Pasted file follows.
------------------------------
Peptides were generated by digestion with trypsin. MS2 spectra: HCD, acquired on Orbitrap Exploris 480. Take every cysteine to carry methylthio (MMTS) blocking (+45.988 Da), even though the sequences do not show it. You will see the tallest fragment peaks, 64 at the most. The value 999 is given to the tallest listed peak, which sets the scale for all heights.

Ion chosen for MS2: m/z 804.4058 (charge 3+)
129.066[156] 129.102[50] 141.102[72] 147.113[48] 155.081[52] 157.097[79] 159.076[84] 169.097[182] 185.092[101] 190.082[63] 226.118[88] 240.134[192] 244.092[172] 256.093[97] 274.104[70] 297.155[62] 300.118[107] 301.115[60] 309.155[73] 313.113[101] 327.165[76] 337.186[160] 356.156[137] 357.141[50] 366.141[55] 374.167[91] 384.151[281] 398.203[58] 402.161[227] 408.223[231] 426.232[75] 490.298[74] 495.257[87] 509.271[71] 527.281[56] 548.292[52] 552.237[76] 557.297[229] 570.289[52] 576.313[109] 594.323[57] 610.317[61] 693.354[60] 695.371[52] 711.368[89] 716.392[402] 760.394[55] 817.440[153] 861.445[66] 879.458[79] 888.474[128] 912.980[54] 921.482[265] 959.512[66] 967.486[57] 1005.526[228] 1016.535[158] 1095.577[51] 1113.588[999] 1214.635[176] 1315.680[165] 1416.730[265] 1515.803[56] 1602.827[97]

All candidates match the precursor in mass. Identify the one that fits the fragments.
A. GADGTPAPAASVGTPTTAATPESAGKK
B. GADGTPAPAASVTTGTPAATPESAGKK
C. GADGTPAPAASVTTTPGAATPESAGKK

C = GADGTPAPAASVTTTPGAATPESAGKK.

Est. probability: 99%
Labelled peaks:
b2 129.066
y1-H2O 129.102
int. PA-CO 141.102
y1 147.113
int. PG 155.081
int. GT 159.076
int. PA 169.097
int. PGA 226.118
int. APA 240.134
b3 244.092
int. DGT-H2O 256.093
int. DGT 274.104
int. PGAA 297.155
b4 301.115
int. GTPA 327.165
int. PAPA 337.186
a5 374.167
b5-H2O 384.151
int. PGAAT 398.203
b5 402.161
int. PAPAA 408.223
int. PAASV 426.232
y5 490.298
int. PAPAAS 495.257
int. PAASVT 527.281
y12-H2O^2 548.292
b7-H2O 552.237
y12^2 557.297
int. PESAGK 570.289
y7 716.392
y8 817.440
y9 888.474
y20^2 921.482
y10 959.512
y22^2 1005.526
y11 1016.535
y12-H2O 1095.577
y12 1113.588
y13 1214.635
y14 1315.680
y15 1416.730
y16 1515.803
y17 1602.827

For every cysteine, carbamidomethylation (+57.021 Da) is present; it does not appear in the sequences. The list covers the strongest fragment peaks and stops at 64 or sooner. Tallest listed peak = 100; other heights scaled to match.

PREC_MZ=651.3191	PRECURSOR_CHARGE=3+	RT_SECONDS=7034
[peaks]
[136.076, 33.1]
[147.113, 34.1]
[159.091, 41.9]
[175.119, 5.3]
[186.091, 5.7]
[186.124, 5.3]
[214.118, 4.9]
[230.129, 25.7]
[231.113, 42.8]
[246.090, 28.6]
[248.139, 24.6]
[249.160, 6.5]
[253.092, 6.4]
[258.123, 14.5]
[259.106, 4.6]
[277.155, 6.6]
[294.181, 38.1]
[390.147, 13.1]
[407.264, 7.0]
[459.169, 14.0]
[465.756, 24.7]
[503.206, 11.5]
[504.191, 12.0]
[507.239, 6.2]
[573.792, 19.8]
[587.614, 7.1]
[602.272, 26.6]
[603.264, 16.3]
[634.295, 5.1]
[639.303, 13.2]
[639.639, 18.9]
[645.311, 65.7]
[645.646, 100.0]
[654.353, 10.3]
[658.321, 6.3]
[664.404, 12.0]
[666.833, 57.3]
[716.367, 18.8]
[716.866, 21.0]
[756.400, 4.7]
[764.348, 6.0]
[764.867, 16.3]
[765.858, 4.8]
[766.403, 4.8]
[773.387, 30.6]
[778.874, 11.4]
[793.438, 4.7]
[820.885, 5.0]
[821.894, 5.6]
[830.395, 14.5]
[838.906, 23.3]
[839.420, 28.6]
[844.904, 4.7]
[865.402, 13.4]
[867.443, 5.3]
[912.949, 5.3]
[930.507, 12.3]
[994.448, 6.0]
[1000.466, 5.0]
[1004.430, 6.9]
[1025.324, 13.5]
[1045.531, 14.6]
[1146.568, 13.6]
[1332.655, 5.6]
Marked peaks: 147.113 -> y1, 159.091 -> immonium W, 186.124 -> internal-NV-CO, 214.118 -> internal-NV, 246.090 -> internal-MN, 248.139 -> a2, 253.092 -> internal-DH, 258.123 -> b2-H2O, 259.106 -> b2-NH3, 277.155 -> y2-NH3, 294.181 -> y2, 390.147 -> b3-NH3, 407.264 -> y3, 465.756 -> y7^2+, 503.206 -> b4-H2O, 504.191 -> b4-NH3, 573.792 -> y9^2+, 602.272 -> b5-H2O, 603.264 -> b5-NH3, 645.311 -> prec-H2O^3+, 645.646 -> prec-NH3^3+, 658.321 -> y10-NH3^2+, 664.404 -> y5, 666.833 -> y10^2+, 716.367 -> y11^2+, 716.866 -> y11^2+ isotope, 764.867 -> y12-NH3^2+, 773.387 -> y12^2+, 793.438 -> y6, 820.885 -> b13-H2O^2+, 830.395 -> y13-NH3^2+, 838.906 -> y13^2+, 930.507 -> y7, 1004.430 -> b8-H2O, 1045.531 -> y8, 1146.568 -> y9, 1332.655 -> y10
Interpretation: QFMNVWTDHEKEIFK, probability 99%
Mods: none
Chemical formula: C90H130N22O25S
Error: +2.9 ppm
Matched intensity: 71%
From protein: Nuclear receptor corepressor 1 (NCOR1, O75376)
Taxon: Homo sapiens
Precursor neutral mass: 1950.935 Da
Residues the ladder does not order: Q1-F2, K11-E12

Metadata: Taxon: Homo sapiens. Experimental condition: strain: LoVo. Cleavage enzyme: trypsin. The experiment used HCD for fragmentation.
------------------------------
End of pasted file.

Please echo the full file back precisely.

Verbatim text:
Peptides were generated by digestion with trypsin. MS2 spectra: HCD, acquired on Orbitrap Exploris 480. Take every cysteine to carry methylthio (MMTS) blocking (+45.988 Da), even though the sequences do not show it. You will see the tallest fragment peaks, 64 at the most. The value 999 is given to the tallest listed peak, which sets the scale for all heights.

Ion chosen for MS2: m/z 804.4058 (charge 3+)
129.066[156] 129.102[50] 141.102[72] 147.113[48] 155.081[52] 157.097[79] 159.076[84] 169.097[182] 185.092[101] 190.082[63] 226.118[88] 240.134[192] 244.092[172] 256.093[97] 274.104[70] 297.155[62] 300.118[107] 301.115[60] 309.155[73] 313.113[101] 327.165[76] 337.186[160] 356.156[137] 357.141[50] 366.141[55] 374.167[91] 384.151[281] 398.203[58] 402.161[227] 408.223[231] 426.232[75] 490.298[74] 495.257[87] 509.271[71] 527.281[56] 548.292[52] 552.237[76] 557.297[229] 570.289[52] 576.313[109] 594.323[57] 610.317[61] 693.354[60] 695.371[52] 711.368[89] 716.392[402] 760.394[55] 817.440[153] 861.445[66] 879.458[79] 888.474[128] 912.980[54] 921.482[265] 959.512[66] 967.486[57] 1005.526[228] 1016.535[158] 1095.577[51] 1113.588[999] 1214.635[176] 1315.680[165] 1416.730[265] 1515.803[56] 1602.827[97]

All candidates match the precursor in mass. Identify the one that fits the fragments.
A. GADGTPAPAASVGTPTTAATPESAGKK
B. GADGTPAPAASVTTGTPAATPESAGKK
C. GADGTPAPAASVTTTPGAATPESAGKK

C = GADGTPAPAASVTTTPGAATPESAGKK.

Est. probability: 99%
Labelled peaks:
b2 129.066
y1-H2O 129.102
int. PA-CO 141.102
y1 147.113
int. PG 155.081
int. GT 159.076
int. PA 169.097
int. PGA 226.118
int. APA 240.134
b3 244.092
int. DGT-H2O 256.093
int. DGT 274.104
int. PGAA 297.155
b4 301.115
int. GTPA 327.165
int. PAPA 337.186
a5 374.167
b5-H2O 384.151
int. PGAAT 398.203
b5 402.161
int. PAPAA 408.223
int. PAASV 426.232
y5 490.298
int. PAPAAS 495.257
int. PAASVT 527.281
y12-H2O^2 548.292
b7-H2O 552.237
y12^2 557.297
int. PESAGK 570.289
y7 716.392
y8 817.440
y9 888.474
y20^2 921.482
y10 959.512
y22^2 1005.526
y11 1016.535
y12-H2O 1095.577
y12 1113.588
y13 1214.635
y14 1315.680
y15 1416.730
y16 1515.803
y17 1602.827

For every cysteine, carbamidomethylation (+57.021 Da) is present; it does not appear in the sequences. The list covers the strongest fragment peaks and stops at 64 or sooner. Tallest listed peak = 100; other heights scaled to match.

PREC_MZ=651.3191	PRECURSOR_CHARGE=3+	RT_SECONDS=7034
[peaks]
[136.076, 33.1]
[147.113, 34.1]
[159.091, 41.9]
[175.119, 5.3]
[186.091, 5.7]
[186.124, 5.3]
[214.118, 4.9]
[230.129, 25.7]
[231.113, 42.8]
[246.090, 28.6]
[248.139, 24.6]
[249.160, 6.5]
[253.092, 6.4]
[258.123, 14.5]
[259.106, 4.6]
[277.155, 6.6]
[294.181, 38.1]
[390.147, 13.1]
[407.264, 7.0]
[459.169, 14.0]
[465.756, 24.7]
[503.206, 11.5]
[504.191, 12.0]
[507.239, 6.2]
[573.792, 19.8]
[587.614, 7.1]
[602.272, 26.6]
[603.264, 16.3]
[634.295, 5.1]
[639.303, 13.2]
[639.639, 18.9]
[645.311, 65.7]
[645.646, 100.0]
[654.353, 10.3]
[658.321, 6.3]
[664.404, 12.0]
[666.833, 57.3]
[716.367, 18.8]
[716.866, 21.0]
[756.400, 4.7]
[764.348, 6.0]
[764.867, 16.3]
[765.858, 4.8]
[766.403, 4.8]
[773.387, 30.6]
[778.874, 11.4]
[793.438, 4.7]
[820.885, 5.0]
[821.894, 5.6]
[830.395, 14.5]
[838.906, 23.3]
[839.420, 28.6]
[844.904, 4.7]
[865.402, 13.4]
[867.443, 5.3]
[912.949, 5.3]
[930.507, 12.3]
[994.448, 6.0]
[1000.466, 5.0]
[1004.430, 6.9]
[1025.324, 13.5]
[1045.531, 14.6]
[1146.568, 13.6]
[1332.655, 5.6]
Marked peaks: 147.113 -> y1, 159.091 -> immonium W, 186.124 -> internal-NV-CO, 214.118 -> internal-NV, 246.090 -> internal-MN, 248.139 -> a2, 253.092 -> internal-DH, 258.123 -> b2-H2O, 259.106 -> b2-NH3, 277.155 -> y2-NH3, 294.181 -> y2, 390.147 -> b3-NH3, 407.264 -> y3, 465.756 -> y7^2+, 503.206 -> b4-H2O, 504.191 -> b4-NH3, 573.792 -> y9^2+, 602.272 -> b5-H2O, 603.264 -> b5-NH3, 645.311 -> prec-H2O^3+, 645.646 -> prec-NH3^3+, 658.321 -> y10-NH3^2+, 664.404 -> y5, 666.833 -> y10^2+, 716.367 -> y11^2+, 716.866 -> y11^2+ isotope, 764.867 -> y12-NH3^2+, 773.387 -> y12^2+, 793.438 -> y6, 820.885 -> b13-H2O^2+, 830.395 -> y13-NH3^2+, 838.906 -> y13^2+, 930.507 -> y7, 1004.430 -> b8-H2O, 1045.531 -> y8, 1146.568 -> y9, 1332.655 -> y10
Interpretation: QFMNVWTDHEKEIFK, probability 99%
Mods: none
Chemical formula: C90H130N22O25S
Error: +2.9 ppm
Matched intensity: 71%
From protein: Nuclear receptor corepressor 1 (NCOR1, O75376)
Taxon: Homo sapiens
Precursor neutral mass: 1950.935 Da
Residues the ladder does not order: Q1-F2, K11-E12

Metadata: Taxon: Homo sapiens. Experimental condition: strain: LoVo. Cleavage enzyme: trypsin. The experiment used HCD for fragmentation.